1Biomedicine Discovery Institute and Department of Microbiology, Monash University, Clayton, VIC, Australia2Bioinformatics Group, School of Computer Science and Information Security, Guilin University of Electronic Technology, Guilin, China3Department of Genetics, School of Medicine, University of Alabama at Birmingham, Birmingham, AL, USA4National Institute of Technology, Matsue College, Matsue, Shimane, Japan5Bioinformatics Center, Institute for Chemical Research, Kyoto University, Uji, Kyoto, Japan6Gordon Life Science Institute, Boston, MA, USA7Center for Informational Biology, University of Electronic Science and Technology of China, Chengdu, China8Center of Excellence in Genomic Medicine Research (CEGMR), King Abdulaziz University, Jeddah, Saudi Arabia9Department of Microbiology and Immunology and Peter Doherty Institute for Infection and Immunity, The University of Melbourne, Parkville, VIC, Australia10Biomedicine Discovery Institute and Department of Biochemistry and Molecular Biology11Monash Centre for Data Science, Faculty of Information Technolog, Monash University, Clayton, VIC, Australia12ARC Centre of Excellence for Advanced Molecular Imaging, Monash University, Clayton, VIC, Australia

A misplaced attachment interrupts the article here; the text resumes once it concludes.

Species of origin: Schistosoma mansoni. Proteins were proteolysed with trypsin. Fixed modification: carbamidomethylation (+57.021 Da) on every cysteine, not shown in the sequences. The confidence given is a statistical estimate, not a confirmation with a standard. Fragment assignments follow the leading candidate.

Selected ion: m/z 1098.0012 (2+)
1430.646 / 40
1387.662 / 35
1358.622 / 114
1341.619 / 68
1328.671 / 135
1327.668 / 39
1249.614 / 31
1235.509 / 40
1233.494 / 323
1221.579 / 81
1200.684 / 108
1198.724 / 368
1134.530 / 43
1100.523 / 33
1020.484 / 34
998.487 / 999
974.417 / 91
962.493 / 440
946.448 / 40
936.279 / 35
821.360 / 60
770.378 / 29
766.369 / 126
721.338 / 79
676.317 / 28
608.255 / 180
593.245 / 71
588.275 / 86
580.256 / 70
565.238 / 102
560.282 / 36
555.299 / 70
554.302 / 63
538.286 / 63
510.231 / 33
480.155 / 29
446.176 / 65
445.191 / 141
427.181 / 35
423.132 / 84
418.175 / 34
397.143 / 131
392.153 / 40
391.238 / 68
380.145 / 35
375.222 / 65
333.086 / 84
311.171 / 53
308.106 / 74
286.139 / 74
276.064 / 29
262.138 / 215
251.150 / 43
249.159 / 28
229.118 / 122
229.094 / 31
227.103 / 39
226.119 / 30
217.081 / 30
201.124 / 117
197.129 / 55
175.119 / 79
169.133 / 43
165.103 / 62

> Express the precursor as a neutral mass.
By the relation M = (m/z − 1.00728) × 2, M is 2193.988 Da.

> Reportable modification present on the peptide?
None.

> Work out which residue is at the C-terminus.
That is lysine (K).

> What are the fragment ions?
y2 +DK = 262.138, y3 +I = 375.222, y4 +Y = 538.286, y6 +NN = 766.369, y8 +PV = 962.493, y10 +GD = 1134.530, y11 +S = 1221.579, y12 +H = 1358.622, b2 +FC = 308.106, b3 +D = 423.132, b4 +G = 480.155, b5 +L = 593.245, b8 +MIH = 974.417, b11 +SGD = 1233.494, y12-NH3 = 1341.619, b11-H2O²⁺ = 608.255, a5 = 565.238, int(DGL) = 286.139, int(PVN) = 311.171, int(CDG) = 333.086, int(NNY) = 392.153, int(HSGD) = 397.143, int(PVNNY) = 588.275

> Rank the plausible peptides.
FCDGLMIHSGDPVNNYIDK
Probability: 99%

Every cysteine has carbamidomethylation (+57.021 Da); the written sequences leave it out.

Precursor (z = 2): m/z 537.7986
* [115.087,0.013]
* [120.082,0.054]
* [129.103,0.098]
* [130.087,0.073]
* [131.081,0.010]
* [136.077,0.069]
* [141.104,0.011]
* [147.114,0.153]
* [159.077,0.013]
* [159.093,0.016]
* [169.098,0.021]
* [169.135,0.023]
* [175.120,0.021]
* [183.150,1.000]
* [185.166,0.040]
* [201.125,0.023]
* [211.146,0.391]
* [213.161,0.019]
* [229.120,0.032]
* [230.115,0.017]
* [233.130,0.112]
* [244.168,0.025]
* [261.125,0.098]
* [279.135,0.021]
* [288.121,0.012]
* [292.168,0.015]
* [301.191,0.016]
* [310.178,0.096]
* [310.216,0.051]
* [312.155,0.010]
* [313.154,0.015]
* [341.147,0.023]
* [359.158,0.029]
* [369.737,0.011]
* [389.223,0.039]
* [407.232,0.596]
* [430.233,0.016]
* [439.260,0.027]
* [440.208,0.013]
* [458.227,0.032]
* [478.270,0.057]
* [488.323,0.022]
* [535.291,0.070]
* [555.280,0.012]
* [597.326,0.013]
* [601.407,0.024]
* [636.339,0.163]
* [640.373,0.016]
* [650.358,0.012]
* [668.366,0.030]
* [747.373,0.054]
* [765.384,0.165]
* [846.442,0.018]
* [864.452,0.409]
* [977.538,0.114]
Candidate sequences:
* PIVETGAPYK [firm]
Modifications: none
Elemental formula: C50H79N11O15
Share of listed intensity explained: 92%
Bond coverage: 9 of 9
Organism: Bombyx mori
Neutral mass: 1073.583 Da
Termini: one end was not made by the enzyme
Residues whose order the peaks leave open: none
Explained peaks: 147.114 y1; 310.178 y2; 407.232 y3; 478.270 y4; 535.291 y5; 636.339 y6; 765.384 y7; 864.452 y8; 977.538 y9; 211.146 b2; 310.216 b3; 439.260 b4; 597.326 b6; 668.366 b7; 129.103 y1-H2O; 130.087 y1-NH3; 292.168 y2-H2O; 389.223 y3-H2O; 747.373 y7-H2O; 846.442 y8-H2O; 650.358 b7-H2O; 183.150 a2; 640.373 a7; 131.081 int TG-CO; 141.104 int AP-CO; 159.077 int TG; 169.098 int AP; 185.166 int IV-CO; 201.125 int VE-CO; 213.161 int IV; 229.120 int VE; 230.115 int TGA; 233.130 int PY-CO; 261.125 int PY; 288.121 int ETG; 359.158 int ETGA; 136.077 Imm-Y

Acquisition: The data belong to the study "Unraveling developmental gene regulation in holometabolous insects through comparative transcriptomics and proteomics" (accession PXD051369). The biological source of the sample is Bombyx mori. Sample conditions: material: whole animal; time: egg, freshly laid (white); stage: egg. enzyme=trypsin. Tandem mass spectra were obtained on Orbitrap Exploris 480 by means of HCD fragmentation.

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Motivation:Many Gram-negative bacteria use type VI secretion systems (T6SS) to export effector proteins into adjacent target cells. These secreted effectors (T6SEs) play vital roles in the competitive survival in bacterial populations, as well as pathogenesis of bacteria. Although various computational analyses have been previously applied to identify effectors secreted by certain bacterial species, there is no universal method available to accurately predict T6SS effector proteins from the growing tide of bacterial genome sequence data.Results:We extracted a wide range of features from T6SE protein sequences and comprehensively analyzed the prediction performance of these features through unsupervised and supervised learning. By integrating these features, we subsequently developed a two-layer SVM-based ensemble model with fine-grain optimized parameters, to identify potential T6SEs. We further validated the predictive model using an independent dataset, which showed that the proposed model achieved an impressive performance in terms of ACC (0.943), F-value (0.946), MCC (0.892) and AUC (0.976). To demonstrate applicability, we employed this method to correctly identify two very recently validated T6SE proteins, which represent challenging prediction targets because they significantly differed from previously known T6SEs in terms of their sequence similarity and cellular function. Furthermore, a genome-wide prediction across 12 bacterial species, involving in total 54 212 protein sequences, was carried out to distinguish 94 putative T6SE candidates. We envisage both this information and our publicly accessible web server will facilitate future discoveries of novel T6SEs.Availability and implementation:http://bastion6.erc.monash.edu/Supplementary information:Supplementary data are available at Bioinformatics online.